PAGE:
That night, I reviewed the different advice given by the champion in Round 1, the sixteen-year old Tan Wei Ron (aka Rocket Ron, nicknamed so by Andy after he did 2:37s and consecutive 2:38s runs), and professional racing driver Denis Lian. The gearings recommended by both were quite different. With Wei Ron’s approach, I shaved 3 seconds off. But Denis’ approach would probably be the fastest ultimately, provided I could carry sufficient speed into corners. But I couldn’t yet. I consulted my mentor, Ivan Khong. “In racing, you’ve got only one shot. Stick with what works for you now.” That’s the approach I took in Round 2. Boy was I totally in the flow. I overtook an orange Lotus and led it by at least 2 seconds. Just as I saw I was keeping up with the top 4 cars, the orange Lotus understeered (or spun, as he later said) into my line and bumped me off.
I was furious. I had the right of way. At the braking point, I glanced at the mirror and deduced there was no way he could make it. At the speed he cut into my line, he was obviously not braking properly at all. Later, he claimed it was a brake failure. I would never know for sure. What I do know is this: if you can cook the brakes of a Lotus in 4 laps, you probably weight 400kg. And if you weight 400kg, you couldn’t get into a Lotus. A photographer friend who witnessed the incident accounted it was due to understeering. “Oh you know, the kind of understeering you get when you brake 50 IQ points later.” We both stopped at the edge of the track. A Porsche saw us and slowed down, but most unfortunately for its driver, the Ford GT behind him did not. Both of them were taken out of the race. If you ever hear a Porsche driver complaining “I didn’t finish the race because of a stupid Lotus”, or a Ford GT driver “… because of a stupid Porsche.”, I assure you, those aren’t excuses. The same frustration burned inside of me.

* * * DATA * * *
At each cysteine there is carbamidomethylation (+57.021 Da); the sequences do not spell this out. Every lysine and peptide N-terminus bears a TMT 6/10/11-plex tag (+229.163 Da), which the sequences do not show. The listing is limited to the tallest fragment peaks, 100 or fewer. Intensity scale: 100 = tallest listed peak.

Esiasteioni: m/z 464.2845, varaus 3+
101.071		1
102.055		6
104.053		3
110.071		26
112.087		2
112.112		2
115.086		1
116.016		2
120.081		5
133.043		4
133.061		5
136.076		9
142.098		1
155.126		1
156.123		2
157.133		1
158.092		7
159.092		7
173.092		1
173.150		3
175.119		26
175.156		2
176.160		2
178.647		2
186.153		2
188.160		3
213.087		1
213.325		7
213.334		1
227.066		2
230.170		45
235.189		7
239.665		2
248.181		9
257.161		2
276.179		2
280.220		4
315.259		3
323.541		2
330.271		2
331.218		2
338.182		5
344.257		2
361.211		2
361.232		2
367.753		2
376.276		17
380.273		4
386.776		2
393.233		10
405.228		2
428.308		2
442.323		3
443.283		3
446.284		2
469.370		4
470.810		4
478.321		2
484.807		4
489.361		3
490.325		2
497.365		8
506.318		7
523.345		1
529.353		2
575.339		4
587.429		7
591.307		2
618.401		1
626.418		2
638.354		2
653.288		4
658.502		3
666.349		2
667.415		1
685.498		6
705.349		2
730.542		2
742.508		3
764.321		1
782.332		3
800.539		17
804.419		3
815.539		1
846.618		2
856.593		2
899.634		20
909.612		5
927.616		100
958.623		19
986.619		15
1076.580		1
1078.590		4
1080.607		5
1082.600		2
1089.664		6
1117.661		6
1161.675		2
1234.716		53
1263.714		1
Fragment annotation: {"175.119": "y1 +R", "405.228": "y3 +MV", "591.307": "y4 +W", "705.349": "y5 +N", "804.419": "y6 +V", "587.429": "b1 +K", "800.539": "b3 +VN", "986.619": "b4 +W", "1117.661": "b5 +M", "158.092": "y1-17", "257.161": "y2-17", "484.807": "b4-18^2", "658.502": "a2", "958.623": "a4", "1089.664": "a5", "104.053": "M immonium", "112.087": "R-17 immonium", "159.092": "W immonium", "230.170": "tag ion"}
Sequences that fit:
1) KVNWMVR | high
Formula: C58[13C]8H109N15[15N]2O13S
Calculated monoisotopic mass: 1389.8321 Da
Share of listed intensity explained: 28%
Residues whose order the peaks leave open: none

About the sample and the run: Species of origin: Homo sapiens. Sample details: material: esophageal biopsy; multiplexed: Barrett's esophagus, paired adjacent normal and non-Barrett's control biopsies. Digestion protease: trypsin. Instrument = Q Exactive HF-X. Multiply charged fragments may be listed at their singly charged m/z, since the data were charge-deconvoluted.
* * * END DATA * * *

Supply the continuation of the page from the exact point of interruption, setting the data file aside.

My mind drifted a little, trying hard to recall about the regulations. I asked the marshals, “My car could still move, can I drive it back to the pit?” They said “of course”. I got back to pit and took a visual assessment of the damage. It seemed superficial.
Andy approached and asked me attentively, “Do you want to retire?”
I hesitated for half a second. I suddenly recalled there was once I stopped a game with my younger son Zi Ler. He accused me, in his 3-year-old logic: “You quit. You’ve got no sportsmanship.”
Then I said in a definite tone, “No, I am not retiring.” Andy said, “Ok.” and Andrew Yeoh, the Technical Director, took over. He and the mechanic team of Aylezo Motorsports commenced work on the car immediately. One taped up the broken shell quickly. The other inspected the damages. Meanwhile, Eline Leong brought me Gatorade. What felt like a century later, Andrew Yeoh came to me with a solemn face, “The oil hose (or something like that, I’m a layman) is bent. We could hook it out. But I’m afraid if you keep running, the oil might not circulate right, and the engine may be damaged.”
“Your call.” Andrew said. The two words still ring in my ears even now.
“Hook it out. I shall monitor the temperature. I am going out. I am finishing the race.” I said. I made a call. I was not going to let a minor incident shatter my spirits. I would not end a race with a DNF, when I still had the chance to complete it. I would not quit.
Andrew’s team made a quick fix, asked me to apply throttle and monitor the temperature. It seemed stable. I was given the “Go!”. I charged out of the pit to a clear track. Only then I realized the safety car was deployed because of the incident (Sorry green Lotus). I screamed silently with joy and ran freely, hoping to catch up to the queue. I didn’t make it in time, but collected the checkered flag nonetheless. The whole incident, from collision to completion of repair, took only 15 minutes. That’s how amazing the Aylezo team was.
I completed 10 laps only compare to the 15 achieved by other competitors. I was in the last place. After collecting the checkered flag, I was cruising along the track. A trailing Aston Martin passed by. Its driver held his hand out from his window, and gave me a thumb’s up.
And wasn’t that gesture alone already my best trophy for the day?